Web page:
First Communion Dress (Updated Pictures)

Oh dear friends!  My apologies for the looooooong absence.  I've been sewing away since the last post but clearly none of my industry has made it to this space.  Gosh it's hard to jump back into blogging, but a girl's gotta start somewhere?

My oldest received her First Holy Communion this spring.  Who could resist making a dress for her special day?

Back in February, I bought some really lovely silk organza from Thai Silks.  (I've ordered from them several times and have been pleased. Their prices are excellent.)  My mom and I were going to collaborate on a vintage inspired "heirloom" dress with inset lace and mini-tucks and embroidery.  Then around Easter life got a little overwhelming, as life is apt to do, and I lost interest.  Where would I find the time?  I had a bunch of alterations to do for pay and I didn't FEEL like making a dress.

I sold out and ordered a dress online.  It looked sweet and simple in the stock photo but very blah in real life.  See what I mean?

It was too big and the quality, or lack there of, of the the materials couldn't carry off the simplicity of the style. Perhaps a collar would help?  Some bands of ribbon above the hem?  Nothing seemed right.

Evie tried to help me make it work, to no avail.

With a week and a half to go, I gave up on the store-bought dress and jumped headlong into making one from scratch.

Decisions, decisions!

For the fabric, I knew the silk organza would work splendidly but without my mom's heirloom sewing expertise, I needed to find another way to add a personal, hand-it-down-to-the-next-generation touch.

Inspiration struck!

I had left-over lace from my wedding dress.  Gorgeous, high-end, beaded French Chantilly lace.  Only it was ivory.  Way too dark to pull off on a white dress.  What to do? What to do?

Kids, I bleach it.  Because who doesn't look at a piece of $100 lace and think -- bleach it baby! ?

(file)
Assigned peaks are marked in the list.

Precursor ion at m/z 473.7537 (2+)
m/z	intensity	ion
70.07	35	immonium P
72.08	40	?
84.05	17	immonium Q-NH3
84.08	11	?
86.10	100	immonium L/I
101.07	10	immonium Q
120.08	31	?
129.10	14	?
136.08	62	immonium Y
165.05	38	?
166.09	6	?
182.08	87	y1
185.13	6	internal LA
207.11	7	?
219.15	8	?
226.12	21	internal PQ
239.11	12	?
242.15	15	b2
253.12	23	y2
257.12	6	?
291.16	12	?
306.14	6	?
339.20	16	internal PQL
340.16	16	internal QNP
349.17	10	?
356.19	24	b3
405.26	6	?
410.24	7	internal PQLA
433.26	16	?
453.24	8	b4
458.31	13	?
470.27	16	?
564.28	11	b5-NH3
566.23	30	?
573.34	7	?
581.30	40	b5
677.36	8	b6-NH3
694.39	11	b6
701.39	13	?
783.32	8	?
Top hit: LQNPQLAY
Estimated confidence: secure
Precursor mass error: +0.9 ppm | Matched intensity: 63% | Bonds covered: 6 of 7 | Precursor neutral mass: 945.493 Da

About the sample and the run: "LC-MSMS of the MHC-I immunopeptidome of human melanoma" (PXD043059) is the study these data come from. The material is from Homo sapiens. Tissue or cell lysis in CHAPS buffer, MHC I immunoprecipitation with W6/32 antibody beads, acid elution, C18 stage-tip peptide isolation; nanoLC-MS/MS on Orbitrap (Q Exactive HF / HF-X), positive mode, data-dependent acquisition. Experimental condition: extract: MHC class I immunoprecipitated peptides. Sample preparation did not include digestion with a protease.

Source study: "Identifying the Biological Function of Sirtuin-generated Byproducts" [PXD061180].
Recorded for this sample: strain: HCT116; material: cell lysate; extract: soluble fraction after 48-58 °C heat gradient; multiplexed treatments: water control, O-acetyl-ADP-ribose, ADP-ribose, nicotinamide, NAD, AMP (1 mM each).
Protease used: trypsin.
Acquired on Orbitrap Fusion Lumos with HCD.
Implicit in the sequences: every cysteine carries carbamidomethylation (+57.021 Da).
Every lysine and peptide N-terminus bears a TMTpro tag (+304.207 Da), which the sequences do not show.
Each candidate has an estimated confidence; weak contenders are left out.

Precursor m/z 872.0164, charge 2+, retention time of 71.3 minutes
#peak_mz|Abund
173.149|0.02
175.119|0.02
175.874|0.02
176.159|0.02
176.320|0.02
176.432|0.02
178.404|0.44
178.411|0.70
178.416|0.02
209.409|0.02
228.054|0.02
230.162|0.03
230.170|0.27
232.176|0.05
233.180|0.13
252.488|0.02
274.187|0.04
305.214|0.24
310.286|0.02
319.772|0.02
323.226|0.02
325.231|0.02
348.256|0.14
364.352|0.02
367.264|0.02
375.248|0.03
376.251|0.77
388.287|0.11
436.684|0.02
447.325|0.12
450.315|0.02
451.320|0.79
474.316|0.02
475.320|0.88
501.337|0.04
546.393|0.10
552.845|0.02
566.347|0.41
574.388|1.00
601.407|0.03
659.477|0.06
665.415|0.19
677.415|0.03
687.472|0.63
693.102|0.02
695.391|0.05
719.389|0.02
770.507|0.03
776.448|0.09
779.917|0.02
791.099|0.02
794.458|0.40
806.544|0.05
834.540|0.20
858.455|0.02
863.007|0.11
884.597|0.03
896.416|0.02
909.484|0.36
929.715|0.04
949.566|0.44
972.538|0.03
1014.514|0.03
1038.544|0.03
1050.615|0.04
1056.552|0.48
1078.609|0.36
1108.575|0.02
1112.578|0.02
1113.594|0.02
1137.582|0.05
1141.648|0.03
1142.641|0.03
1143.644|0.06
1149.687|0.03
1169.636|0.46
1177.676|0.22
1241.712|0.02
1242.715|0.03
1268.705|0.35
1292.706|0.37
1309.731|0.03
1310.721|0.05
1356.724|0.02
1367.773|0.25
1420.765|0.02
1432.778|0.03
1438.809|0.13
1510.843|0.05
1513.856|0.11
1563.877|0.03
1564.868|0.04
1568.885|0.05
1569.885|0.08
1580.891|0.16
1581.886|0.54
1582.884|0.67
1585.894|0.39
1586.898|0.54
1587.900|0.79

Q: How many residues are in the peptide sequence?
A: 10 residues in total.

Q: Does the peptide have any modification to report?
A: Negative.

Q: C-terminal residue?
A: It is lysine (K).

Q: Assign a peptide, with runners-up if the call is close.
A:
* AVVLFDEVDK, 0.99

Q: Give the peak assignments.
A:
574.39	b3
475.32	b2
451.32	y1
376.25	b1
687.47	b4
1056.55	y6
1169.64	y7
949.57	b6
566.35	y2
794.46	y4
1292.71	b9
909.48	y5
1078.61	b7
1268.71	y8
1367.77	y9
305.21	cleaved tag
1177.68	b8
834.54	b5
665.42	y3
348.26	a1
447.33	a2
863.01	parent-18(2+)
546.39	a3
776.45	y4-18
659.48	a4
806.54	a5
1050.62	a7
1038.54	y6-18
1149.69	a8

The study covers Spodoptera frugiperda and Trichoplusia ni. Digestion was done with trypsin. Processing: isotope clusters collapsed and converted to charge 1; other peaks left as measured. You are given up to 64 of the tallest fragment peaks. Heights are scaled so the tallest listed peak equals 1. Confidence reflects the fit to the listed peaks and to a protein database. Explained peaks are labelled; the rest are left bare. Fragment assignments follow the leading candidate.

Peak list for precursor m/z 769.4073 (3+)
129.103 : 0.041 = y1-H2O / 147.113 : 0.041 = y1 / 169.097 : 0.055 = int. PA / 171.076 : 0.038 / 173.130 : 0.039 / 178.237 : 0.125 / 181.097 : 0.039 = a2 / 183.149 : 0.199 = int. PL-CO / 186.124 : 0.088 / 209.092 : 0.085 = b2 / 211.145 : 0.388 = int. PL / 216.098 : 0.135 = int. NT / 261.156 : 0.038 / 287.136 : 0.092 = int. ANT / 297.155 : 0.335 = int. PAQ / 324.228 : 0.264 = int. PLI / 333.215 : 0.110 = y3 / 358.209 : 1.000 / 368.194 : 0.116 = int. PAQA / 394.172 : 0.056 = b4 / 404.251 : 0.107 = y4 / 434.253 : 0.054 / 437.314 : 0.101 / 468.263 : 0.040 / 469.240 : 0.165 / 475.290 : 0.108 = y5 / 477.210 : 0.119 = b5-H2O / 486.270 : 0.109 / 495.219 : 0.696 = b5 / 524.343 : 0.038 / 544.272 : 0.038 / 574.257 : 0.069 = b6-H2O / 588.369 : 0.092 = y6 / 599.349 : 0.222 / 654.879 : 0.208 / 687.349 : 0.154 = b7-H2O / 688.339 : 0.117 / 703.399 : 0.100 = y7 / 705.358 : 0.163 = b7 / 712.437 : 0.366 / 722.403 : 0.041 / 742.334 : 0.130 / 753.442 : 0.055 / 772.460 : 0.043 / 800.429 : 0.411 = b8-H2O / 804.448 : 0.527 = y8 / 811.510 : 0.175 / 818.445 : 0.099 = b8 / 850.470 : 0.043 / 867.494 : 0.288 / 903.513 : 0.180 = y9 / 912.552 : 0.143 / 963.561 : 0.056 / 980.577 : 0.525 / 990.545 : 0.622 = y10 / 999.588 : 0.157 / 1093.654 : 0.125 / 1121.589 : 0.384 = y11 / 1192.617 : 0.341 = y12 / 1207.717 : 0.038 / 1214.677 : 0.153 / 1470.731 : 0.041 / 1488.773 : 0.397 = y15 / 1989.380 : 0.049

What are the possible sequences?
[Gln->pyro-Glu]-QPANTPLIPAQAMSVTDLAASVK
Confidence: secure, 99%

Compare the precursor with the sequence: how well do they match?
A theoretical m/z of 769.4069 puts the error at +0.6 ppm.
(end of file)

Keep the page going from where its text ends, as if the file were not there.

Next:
The lace lightened significantly.  Thank the good Lord!  And since the silk organza wasn't pure white, as a synthetic organza might have been, the color worked.

I underestimated the amount of time it would take to prep the lace for sewing.  Trimming the beading out of the seam allowance, tying off all of the cut strings, and basting it to the organza backing for sewing took more than a few hours!  There were seed beads by the millions.

Choosing a pattern had it's challenges too because I couldn't find one that had all of the elements I was looking for.  Still, this one worked well as a base:

Collar, yes.  Sleeves yes.  Pleats, yes.  Zipper? No.  You see, I wanted to make an entire dress out of the silk organza and then make a completely separate dress out of satin to wear under it.  Old school style.  Have you seen that?  It would require buttons.

The thing about making an unlined dress out of organza is that each and every seam needs to be "perfect" and carefully encased.  Despite their relative simplicity, French seams have never come easily to me.  Instead of using them, I folded the seam allowance in on itself, sometimes trimming it down, and carefully hand-stitched the seams closed on the inside.  (For the collar, I had to cut a piece of lining and bind the seam allowance completely.)